Farmlink program matches farmland owners, seekers, through website

The website, www.ctfarmlink.org, serves as a clearinghouse where landowners post descriptions and details of their farm for sale or lease, and those seeking land post information on what they desire.

The agriculture department’s Resource Preservation staff recently created an updated website that includes a detailed property listing, interactive property map and resource center.

There are currently more than 50 active Farm Owners and nearly 80 Seekers in the FarmLink database. The website also includes links to a variety of other resources to help new farmers get started and for current farmers to plan for the future stewardship of their land.

Agriculture Commissioner Steven K. Reviczky said the main goal of the program is to keep farmland in production by assisting in the transition between generations of farmers, and by giving newer farmers an outlet to find acreage.

“There is a growing number of new and beginning farmers eager to become stewards of the land, but they need land to work and a way to find it,” Reviczky  said. “As demand grows for local food and other agricultural products, this program can help sustain and expand Connecticut’s vibrant agricultural economy by providing the tools necessary for farmers and farmland owners to connect.”

Farm owners and seekers must register by completing an application, available on the website, that includes owners’ descriptions of their farm and, for seekers, the desired farmland, equipment, housing or other needs.   

The agriculture department’s Farmland Preservation office automatically receives an email with the application upon submission. Print copies of the application are also available.

Listings are updated regularly on the site, which also includes an interactive property map showing all available FarmLink properties. Seekers and owners who want more information about a specific property can contact Farmland Preservation staff at 860-713-2511 or [email protected]

Brian and Maria Hainer listed their 31-acre BriMars farm in East Haddam on FarmLink with an eye toward leasing acreage to starting farmers, or allowing use of a portion of their land in exchange for other services or labor.

The couple bought the long-dormant farm — previously owned by the Linko family — a few years ago and have been busy clearing and restoring the property for agricultural use. They now raise beef cattle, pigs and chickens for meat and eggs.

“I’ve gotten to where I am with my own two hands and a lot of blood, sweat and tears so I’m trying to make it easier for someone else to get started,” said Brian, who was previously in the auto-restoration business. “I’m open to anyone who’s willing to put the work in.”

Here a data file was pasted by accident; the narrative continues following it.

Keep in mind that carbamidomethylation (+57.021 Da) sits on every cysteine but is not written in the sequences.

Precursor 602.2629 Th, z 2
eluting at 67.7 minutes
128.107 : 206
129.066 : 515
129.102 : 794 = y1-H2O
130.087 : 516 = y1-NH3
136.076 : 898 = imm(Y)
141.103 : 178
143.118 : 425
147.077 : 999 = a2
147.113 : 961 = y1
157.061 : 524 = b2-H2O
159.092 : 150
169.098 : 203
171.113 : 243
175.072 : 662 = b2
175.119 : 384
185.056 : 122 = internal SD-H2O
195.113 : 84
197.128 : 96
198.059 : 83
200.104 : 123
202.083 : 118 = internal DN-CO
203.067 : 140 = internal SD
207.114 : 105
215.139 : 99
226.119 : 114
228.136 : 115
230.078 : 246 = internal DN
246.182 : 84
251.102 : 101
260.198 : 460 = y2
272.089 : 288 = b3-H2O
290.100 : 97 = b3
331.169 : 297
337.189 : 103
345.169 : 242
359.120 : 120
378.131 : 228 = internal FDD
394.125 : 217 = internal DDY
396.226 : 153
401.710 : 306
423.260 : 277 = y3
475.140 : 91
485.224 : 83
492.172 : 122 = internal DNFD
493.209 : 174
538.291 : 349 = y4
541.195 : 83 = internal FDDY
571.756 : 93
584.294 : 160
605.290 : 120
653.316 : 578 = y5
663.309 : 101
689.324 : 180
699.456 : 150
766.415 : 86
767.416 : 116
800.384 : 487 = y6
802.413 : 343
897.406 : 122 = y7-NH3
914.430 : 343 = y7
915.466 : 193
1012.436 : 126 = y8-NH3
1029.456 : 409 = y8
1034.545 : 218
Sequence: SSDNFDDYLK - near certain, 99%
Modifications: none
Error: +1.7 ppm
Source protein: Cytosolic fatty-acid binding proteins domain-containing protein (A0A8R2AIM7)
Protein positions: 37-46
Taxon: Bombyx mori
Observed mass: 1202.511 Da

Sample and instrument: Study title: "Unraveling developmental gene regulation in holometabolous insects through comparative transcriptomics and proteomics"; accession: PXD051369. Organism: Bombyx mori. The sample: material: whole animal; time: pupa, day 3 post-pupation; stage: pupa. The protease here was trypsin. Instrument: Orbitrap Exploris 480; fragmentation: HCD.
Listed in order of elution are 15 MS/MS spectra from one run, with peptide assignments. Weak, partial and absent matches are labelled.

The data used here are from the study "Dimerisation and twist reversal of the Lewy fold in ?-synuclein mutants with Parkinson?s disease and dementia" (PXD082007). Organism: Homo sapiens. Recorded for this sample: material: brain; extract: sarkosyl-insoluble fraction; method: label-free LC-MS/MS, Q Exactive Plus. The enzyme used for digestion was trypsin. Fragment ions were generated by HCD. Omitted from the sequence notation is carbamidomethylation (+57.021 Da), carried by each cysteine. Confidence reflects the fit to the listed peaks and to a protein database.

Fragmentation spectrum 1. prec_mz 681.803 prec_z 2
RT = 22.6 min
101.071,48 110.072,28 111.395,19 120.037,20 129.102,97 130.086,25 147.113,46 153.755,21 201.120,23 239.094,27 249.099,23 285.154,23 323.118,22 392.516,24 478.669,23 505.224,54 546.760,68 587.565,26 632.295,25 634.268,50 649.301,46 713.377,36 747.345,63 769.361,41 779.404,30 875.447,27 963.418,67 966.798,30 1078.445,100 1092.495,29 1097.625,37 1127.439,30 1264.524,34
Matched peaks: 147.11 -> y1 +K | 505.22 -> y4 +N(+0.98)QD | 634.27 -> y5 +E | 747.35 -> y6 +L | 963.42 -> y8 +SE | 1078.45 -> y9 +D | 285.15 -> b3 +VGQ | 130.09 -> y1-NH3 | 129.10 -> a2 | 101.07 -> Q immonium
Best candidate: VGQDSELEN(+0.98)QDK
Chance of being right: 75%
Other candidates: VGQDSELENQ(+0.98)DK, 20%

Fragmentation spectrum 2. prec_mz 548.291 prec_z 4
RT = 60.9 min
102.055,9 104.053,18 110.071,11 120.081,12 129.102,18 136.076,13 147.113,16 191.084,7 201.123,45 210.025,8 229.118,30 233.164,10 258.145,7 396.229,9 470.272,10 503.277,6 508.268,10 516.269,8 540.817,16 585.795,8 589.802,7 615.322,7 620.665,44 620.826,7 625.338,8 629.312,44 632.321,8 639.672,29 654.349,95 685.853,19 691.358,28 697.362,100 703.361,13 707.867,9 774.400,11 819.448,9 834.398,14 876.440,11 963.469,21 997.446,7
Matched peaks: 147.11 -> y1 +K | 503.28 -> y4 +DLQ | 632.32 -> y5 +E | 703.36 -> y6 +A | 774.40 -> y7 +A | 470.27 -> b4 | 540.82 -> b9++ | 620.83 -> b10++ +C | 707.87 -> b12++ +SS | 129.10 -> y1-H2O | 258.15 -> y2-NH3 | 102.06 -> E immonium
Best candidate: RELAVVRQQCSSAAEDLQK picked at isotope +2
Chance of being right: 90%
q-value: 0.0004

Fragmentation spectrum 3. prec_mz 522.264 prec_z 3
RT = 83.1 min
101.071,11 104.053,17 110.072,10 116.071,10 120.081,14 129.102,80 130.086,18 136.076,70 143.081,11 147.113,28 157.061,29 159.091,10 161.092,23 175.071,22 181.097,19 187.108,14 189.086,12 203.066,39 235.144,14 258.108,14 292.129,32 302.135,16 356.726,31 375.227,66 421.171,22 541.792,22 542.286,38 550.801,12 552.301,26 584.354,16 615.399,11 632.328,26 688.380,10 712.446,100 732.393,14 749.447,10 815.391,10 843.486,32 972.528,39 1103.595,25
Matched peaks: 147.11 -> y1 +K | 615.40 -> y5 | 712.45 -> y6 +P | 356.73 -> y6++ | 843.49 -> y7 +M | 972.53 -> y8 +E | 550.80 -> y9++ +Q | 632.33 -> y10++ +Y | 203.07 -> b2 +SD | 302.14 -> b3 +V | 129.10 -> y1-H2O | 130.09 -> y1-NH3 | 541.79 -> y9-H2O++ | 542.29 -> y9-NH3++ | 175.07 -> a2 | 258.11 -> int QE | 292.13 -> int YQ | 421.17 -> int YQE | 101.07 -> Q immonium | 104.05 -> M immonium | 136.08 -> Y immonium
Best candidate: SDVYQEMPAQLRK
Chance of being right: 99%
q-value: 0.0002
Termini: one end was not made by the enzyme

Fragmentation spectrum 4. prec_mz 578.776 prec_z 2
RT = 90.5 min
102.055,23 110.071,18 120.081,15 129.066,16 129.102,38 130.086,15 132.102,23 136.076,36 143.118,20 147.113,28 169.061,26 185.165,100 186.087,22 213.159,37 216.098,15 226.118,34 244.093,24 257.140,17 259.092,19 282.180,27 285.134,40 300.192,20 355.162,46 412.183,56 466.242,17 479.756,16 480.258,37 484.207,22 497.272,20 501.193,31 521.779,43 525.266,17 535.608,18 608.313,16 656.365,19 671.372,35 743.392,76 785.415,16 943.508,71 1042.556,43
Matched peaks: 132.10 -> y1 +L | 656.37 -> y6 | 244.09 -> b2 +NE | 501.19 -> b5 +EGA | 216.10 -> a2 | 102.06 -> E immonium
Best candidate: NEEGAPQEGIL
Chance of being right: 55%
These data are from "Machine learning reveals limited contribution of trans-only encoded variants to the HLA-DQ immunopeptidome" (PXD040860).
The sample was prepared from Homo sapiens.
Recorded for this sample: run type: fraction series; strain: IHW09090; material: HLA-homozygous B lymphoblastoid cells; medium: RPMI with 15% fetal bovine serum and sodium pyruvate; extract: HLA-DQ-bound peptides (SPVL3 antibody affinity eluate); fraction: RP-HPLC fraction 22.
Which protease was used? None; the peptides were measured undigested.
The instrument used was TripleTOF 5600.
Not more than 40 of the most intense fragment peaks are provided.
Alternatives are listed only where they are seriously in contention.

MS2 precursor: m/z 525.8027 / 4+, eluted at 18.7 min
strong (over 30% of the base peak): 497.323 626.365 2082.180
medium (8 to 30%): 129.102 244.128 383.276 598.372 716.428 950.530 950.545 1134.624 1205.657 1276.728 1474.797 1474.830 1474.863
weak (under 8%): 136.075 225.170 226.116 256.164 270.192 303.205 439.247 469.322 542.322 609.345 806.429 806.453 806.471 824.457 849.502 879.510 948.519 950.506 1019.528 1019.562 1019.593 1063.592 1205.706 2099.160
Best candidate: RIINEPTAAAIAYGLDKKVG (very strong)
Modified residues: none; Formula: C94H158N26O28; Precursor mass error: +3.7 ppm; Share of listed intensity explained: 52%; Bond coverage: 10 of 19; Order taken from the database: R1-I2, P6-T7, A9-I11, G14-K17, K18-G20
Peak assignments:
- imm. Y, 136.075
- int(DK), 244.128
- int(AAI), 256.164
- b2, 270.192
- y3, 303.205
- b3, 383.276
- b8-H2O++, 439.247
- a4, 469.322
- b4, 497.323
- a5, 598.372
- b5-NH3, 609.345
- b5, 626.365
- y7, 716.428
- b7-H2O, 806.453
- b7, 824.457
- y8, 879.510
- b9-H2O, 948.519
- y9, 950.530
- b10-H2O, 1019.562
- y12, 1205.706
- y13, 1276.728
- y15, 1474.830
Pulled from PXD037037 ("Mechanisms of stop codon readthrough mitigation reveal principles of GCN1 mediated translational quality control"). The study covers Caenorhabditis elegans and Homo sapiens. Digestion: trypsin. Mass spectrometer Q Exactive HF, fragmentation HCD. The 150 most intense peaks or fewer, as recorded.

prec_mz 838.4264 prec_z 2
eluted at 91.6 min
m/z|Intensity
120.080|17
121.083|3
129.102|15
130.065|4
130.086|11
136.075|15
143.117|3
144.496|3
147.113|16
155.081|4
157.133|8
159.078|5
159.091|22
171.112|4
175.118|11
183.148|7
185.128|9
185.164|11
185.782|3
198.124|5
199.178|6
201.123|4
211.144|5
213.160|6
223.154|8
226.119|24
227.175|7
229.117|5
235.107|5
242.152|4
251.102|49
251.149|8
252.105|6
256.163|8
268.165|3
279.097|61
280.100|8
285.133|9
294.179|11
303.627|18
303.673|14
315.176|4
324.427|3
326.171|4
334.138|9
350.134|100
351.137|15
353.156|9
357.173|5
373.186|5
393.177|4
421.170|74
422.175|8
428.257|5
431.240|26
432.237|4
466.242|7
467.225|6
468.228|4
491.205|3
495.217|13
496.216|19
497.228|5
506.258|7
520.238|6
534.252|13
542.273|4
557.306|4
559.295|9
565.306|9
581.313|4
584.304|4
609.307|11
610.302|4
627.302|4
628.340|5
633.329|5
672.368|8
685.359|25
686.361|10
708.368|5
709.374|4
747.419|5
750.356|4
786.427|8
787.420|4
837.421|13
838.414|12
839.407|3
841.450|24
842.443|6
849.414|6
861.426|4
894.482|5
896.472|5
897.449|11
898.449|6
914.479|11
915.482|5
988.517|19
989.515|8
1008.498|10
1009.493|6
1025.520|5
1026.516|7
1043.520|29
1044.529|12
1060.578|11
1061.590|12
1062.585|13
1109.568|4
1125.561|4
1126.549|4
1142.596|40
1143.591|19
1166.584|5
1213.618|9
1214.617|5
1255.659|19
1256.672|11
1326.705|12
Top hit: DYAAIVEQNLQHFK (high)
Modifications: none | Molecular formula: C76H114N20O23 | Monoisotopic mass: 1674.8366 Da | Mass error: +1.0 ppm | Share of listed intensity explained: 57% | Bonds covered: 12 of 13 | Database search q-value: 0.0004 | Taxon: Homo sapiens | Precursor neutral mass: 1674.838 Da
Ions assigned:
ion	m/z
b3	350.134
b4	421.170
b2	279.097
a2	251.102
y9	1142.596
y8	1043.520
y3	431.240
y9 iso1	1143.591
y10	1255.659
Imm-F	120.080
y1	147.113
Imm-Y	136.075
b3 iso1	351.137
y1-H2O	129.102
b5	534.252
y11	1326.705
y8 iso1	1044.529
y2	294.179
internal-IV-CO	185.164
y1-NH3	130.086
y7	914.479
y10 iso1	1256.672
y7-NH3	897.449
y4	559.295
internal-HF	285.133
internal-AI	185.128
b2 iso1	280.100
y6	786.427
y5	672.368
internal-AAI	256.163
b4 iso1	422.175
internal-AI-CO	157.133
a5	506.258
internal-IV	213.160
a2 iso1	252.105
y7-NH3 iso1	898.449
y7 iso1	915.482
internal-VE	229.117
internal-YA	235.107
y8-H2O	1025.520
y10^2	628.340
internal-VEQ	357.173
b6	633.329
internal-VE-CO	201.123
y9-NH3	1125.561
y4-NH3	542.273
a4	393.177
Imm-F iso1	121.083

The Hainer’s long-term plan is to build the property into a working replica of an old-fashioned farm, complete with a sawmill and blacksmith shop that would be available for use by famers as well as attracting tourists.

Brian has already dug and poured the footings for the blacksmith’s forge, and secured a giant wood-fired steam engine built in 1927 that will power the enormous circular blade for the sawmill.

“This is going to be a glimpse of an early 1900s working farm,” Brian said as he toured the property last week in a 1947 Willys Jeep he has restored. “And when I’m gone it will be here in perpetuity. I don’t ever want houses or anything here.”

Other examples of current listings on the FarmLink site include:

• Watertown:  Farm located in the beautiful rolling hills of Litchfield County. It is 73+ acres of undeveloped farmland comprised of pastures and woodland that has been actively farmed. It contains both flat and gently sloping terrain. There are dirt roads for access. Several water sources; 3+ wells, running stream and small pond. Approximately 40+ acres are farmable with the rest being woods and wetlands. There are no buildings.

• Ashford: Small acreage (3 acres) available in Ashford with lovely updated 4-5 bedroom furnished 1700s house. Conveniently located on Rte. 44 and within a few miles of several successful farmers’ markets. Looking for a short term lease with possible partnership in future. Barn with four padded stalls and 3 partially-fenced fields that could be used for horses, goats, sheep or other livestock and/or organic farm products. A greenhouse is attached to the house and is plumbed, electrified and can be heated but has not been used in years.  Live-in possibility for the right person or people.

• Easton: Connecticut agritourism business seeking couple or farm family with long range goals. Thirty-acre pick-your-own orchard, strong farm market with bakery, florist and five-acre animal park, well known throughout southern Connecticut and New York City. Applicants should have pomological and business backgrounds, mechanical knowledge, college education and be very people-oriented. Owners will retire in several years and will entertain a long term lease of land, buildings, and equipment to the right entrepreneur. Large farmhouse available.

The FarmLink program is funded exclusively through the Community Investment Act. The agriculture department also works closely with organizations like New England Farmland Finder, Connecticut Farmland Trust, Land for Good, and UConn Extension to promote the FarmLink Program.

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